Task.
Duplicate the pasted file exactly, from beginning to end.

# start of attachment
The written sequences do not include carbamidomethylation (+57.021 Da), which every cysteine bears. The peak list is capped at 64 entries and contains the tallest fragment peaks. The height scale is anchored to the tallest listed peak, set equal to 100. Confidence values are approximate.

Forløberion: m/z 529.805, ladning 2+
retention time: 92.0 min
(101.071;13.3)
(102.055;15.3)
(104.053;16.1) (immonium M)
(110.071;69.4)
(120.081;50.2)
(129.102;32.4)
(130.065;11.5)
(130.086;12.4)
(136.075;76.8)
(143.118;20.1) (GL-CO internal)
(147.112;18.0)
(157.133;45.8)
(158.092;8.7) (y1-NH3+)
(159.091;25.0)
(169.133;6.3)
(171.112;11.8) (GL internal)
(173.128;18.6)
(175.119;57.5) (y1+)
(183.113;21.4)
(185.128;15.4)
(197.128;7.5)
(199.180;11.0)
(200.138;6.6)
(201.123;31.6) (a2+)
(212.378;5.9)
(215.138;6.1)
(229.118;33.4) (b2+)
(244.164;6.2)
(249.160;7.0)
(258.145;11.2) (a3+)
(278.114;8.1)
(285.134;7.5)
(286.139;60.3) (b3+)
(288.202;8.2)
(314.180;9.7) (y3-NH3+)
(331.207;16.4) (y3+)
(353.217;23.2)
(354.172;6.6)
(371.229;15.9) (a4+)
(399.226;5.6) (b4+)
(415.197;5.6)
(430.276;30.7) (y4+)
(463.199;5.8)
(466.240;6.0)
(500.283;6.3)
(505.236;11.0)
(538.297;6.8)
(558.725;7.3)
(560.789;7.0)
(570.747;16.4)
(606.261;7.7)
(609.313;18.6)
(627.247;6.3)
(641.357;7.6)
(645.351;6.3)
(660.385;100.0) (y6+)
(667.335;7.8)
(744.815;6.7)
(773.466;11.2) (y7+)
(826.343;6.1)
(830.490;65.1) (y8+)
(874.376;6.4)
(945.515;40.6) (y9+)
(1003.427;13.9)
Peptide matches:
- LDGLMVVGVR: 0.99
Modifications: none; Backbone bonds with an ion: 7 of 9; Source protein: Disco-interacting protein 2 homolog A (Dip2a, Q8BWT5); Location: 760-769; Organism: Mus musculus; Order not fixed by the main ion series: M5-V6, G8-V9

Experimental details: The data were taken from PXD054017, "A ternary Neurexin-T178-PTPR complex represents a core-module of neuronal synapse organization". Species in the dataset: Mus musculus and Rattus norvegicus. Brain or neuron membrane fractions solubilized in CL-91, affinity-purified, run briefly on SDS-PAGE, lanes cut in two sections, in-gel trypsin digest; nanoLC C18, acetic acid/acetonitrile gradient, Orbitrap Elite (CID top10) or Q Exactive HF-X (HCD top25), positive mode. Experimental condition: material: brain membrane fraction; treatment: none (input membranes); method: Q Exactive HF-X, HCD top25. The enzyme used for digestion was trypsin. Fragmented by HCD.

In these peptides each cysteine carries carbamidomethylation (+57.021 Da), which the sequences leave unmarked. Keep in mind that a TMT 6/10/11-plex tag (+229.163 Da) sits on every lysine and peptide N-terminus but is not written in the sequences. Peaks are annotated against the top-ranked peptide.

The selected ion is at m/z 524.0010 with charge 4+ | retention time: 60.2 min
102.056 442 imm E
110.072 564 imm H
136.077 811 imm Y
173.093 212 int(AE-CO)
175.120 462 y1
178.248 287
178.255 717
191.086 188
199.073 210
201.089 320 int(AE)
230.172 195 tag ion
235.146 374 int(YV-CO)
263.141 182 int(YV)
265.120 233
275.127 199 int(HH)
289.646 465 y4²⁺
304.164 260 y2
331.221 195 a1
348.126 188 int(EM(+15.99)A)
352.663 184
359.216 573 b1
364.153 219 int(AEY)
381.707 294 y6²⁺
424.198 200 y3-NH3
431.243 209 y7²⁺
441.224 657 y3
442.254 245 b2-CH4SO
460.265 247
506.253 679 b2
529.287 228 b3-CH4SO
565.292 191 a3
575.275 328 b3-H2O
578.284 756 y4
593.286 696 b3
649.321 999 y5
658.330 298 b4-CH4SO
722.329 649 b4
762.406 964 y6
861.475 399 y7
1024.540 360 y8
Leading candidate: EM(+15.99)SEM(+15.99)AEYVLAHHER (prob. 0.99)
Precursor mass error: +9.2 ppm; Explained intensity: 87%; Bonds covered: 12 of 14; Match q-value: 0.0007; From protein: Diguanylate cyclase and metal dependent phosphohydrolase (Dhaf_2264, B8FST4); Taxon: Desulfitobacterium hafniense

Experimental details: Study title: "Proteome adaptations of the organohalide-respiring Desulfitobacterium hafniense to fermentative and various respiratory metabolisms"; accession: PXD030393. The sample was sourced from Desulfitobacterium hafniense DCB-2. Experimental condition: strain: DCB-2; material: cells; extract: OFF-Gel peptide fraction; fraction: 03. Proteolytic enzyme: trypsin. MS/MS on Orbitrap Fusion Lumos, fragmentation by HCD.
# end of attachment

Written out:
The written sequences do not include carbamidomethylation (+57.021 Da), which every cysteine bears. The peak list is capped at 64 entries and contains the tallest fragment peaks. The height scale is anchored to the tallest listed peak, set equal to 100. Confidence values are approximate.

Forløberion: m/z 529.805, ladning 2+
retention time: 92.0 min
(101.071;13.3)
(102.055;15.3)
(104.053;16.1) (immonium M)
(110.071;69.4)
(120.081;50.2)
(129.102;32.4)
(130.065;11.5)
(130.086;12.4)
(136.075;76.8)
(143.118;20.1) (GL-CO internal)
(147.112;18.0)
(157.133;45.8)
(158.092;8.7) (y1-NH3+)
(159.091;25.0)
(169.133;6.3)
(171.112;11.8) (GL internal)
(173.128;18.6)
(175.119;57.5) (y1+)
(183.113;21.4)
(185.128;15.4)
(197.128;7.5)
(199.180;11.0)
(200.138;6.6)
(201.123;31.6) (a2+)
(212.378;5.9)
(215.138;6.1)
(229.118;33.4) (b2+)
(244.164;6.2)
(249.160;7.0)
(258.145;11.2) (a3+)
(278.114;8.1)
(285.134;7.5)
(286.139;60.3) (b3+)
(288.202;8.2)
(314.180;9.7) (y3-NH3+)
(331.207;16.4) (y3+)
(353.217;23.2)
(354.172;6.6)
(371.229;15.9) (a4+)
(399.226;5.6) (b4+)
(415.197;5.6)
(430.276;30.7) (y4+)
(463.199;5.8)
(466.240;6.0)
(500.283;6.3)
(505.236;11.0)
(538.297;6.8)
(558.725;7.3)
(560.789;7.0)
(570.747;16.4)
(606.261;7.7)
(609.313;18.6)
(627.247;6.3)
(641.357;7.6)
(645.351;6.3)
(660.385;100.0) (y6+)
(667.335;7.8)
(744.815;6.7)
(773.466;11.2) (y7+)
(826.343;6.1)
(830.490;65.1) (y8+)
(874.376;6.4)
(945.515;40.6) (y9+)
(1003.427;13.9)
Peptide matches:
- LDGLMVVGVR: 0.99
Modifications: none; Backbone bonds with an ion: 7 of 9; Source protein: Disco-interacting protein 2 homolog A (Dip2a, Q8BWT5); Location: 760-769; Organism: Mus musculus; Order not fixed by the main ion series: M5-V6, G8-V9

Experimental details: The data were taken from PXD054017, "A ternary Neurexin-T178-PTPR complex represents a core-module of neuronal synapse organization". Species in the dataset: Mus musculus and Rattus norvegicus. Brain or neuron membrane fractions solubilized in CL-91, affinity-purified, run briefly on SDS-PAGE, lanes cut in two sections, in-gel trypsin digest; nanoLC C18, acetic acid/acetonitrile gradient, Orbitrap Elite (CID top10) or Q Exactive HF-X (HCD top25), positive mode. Experimental condition: material: brain membrane fraction; treatment: none (input membranes); method: Q Exactive HF-X, HCD top25. The enzyme used for digestion was trypsin. Fragmented by HCD.

In these peptides each cysteine carries carbamidomethylation (+57.021 Da), which the sequences leave unmarked. Keep in mind that a TMT 6/10/11-plex tag (+229.163 Da) sits on every lysine and peptide N-terminus but is not written in the sequences. Peaks are annotated against the top-ranked peptide.

The selected ion is at m/z 524.0010 with charge 4+ | retention time: 60.2 min
102.056 442 imm E
110.072 564 imm H
136.077 811 imm Y
173.093 212 int(AE-CO)
175.120 462 y1
178.248 287
178.255 717
191.086 188
199.073 210
201.089 320 int(AE)
230.172 195 tag ion
235.146 374 int(YV-CO)
263.141 182 int(YV)
265.120 233
275.127 199 int(HH)
289.646 465 y4²⁺
304.164 260 y2
331.221 195 a1
348.126 188 int(EM(+15.99)A)
352.663 184
359.216 573 b1
364.153 219 int(AEY)
381.707 294 y6²⁺
424.198 200 y3-NH3
431.243 209 y7²⁺
441.224 657 y3
442.254 245 b2-CH4SO
460.265 247
506.253 679 b2
529.287 228 b3-CH4SO
565.292 191 a3
575.275 328 b3-H2O
578.284 756 y4
593.286 696 b3
649.321 999 y5
658.330 298 b4-CH4SO
722.329 649 b4
762.406 964 y6
861.475 399 y7
1024.540 360 y8
Leading candidate: EM(+15.99)SEM(+15.99)AEYVLAHHER (prob. 0.99)
Precursor mass error: +9.2 ppm; Explained intensity: 87%; Bonds covered: 12 of 14; Match q-value: 0.0007; From protein: Diguanylate cyclase and metal dependent phosphohydrolase (Dhaf_2264, B8FST4); Taxon: Desulfitobacterium hafniense

Experimental details: Study title: "Proteome adaptations of the organohalide-respiring Desulfitobacterium hafniense to fermentative and various respiratory metabolisms"; accession: PXD030393. The sample was sourced from Desulfitobacterium hafniense DCB-2. Experimental condition: strain: DCB-2; material: cells; extract: OFF-Gel peptide fraction; fraction: 03. Proteolytic enzyme: trypsin. MS/MS on Orbitrap Fusion Lumos, fragmentation by HCD.